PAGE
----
November 28 – 29, 2014

It was so exciting to watch all the Black Out Black Friday protests unfolding via Twitter. In a society where legislators are for sale to the highest bidder, it’s eminently sensible for political activism to strike directly at the capitalist/corporatist power structure. And I was hugely impressed at the size of some of the protests, especially in St. Louis. 

Certainly enormously bigger than anything I’ve ever seen associated with Buy Nothing Day.

We drove into Roanoke and went ice skating. It’s actually kind of difficult to skate immediately after the rink has been Zamboni’d – my skates were going all over the place. I only skate once or twice a year anyway, so I’m operating at a consistent heavy deficit, but this was yet still more difficult.

Ten minutes of the little ice hockey hellions skidding everywhere, though, and it was just fine. 

Oh! The other day I promised some thoughts on Birdman when I got back to civilization. Here they are:

I mentioned that Birdman is a tour de force, and it is, of cinematography. It’s constructed to resemble a single take, and the camera is nearly constantly moving, swooping from set piece to set piece, following one person into a scene and then following another out of it.

It’s a movie about the theater, and about the tension between Hollywood and Broadway, or rather Hollywood actors and New York actors, since any actual line between Hollywood and Broadway was erased sometime long before The Lion King became the longest-running Broadway musical ever.

In that sense it’s extraordinarily old-fashioned, or rather it pretends to be, because it’s not really about all of that stuff, so much as it’s about confidence, in all of its permutations.

Despite the endlessly moving camera & other cinematographical trickery, the dialogue is hopelessly stagey, as perhaps befits a movie about the staging of a play, although I think I’d rather watch an entirely naturalistic movie about the staging of a play.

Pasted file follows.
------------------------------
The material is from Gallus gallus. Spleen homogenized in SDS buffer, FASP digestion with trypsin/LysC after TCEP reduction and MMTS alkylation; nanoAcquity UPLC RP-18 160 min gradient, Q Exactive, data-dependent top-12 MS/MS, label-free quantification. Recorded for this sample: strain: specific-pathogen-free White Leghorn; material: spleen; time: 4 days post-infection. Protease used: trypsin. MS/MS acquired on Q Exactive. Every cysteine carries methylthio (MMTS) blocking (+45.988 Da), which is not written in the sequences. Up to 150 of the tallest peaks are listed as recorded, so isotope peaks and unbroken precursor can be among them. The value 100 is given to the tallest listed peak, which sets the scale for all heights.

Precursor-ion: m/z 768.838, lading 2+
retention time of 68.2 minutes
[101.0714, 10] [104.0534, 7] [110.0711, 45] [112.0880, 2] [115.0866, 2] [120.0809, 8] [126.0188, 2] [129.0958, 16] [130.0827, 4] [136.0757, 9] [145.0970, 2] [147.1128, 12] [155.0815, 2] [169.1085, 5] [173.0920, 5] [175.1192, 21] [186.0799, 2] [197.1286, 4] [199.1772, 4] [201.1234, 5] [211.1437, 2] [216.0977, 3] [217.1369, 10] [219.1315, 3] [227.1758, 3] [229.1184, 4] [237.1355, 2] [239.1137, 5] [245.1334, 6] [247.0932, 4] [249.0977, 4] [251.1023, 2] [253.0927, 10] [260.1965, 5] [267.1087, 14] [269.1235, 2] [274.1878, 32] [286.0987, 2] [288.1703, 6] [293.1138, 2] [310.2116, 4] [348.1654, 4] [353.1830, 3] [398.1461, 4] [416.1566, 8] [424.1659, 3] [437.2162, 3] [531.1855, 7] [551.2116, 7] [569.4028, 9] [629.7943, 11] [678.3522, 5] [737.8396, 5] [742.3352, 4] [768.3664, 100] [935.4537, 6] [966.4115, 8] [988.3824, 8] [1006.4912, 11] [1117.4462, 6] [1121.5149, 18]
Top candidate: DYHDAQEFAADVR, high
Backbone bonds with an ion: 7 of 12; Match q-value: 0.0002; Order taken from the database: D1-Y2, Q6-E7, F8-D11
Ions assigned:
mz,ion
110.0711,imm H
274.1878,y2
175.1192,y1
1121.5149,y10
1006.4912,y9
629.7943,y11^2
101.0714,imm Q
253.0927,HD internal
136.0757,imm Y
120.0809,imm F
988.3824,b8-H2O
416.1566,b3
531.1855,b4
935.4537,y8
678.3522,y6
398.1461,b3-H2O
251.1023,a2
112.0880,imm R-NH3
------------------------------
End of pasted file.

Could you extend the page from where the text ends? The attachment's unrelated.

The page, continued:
Edward Norton is amazing. So are Emma Stone’s eyes – they’re twice as big as anyone else’s. Everyone’s a little bit manic in a “theater people!” kind of way. Michael Keaton is fine, which is to say he’s actually pretty great, inasmuch as he’s playing sort of a hack actor during most of it, but one who has occasional flashes of brilliance onstage.

I don’t know how well it will age – there are a lot of Twitter references – but it’s probably the most interesting & engaging movie I have seen all year, so that’s something.

Drove home today (Saturday the 29th). Google Maps lady ignored my request to be routed via US 29 and instead sent me via a labyrinthine series of back roads. It was a gorgeous day & the roads were so obscure that there was very little traffic, so it was actually pretty awesome. Lots of rolling hills & small farms.

I listened to the new Tender Fruit album three or four times in a row in the car, and confirmed that it’s a shoo-in for my top-10 list this year. I’m afraid it’s going to get caught up in holiday shuffles and the general indifference of the press at large, and get overlooked, which would be an enormous shame. It’s heartbreakingly good, and in an idiom – stripped-down rueful female singer-songwriter – that has wider appeal than a lot of what I listen to.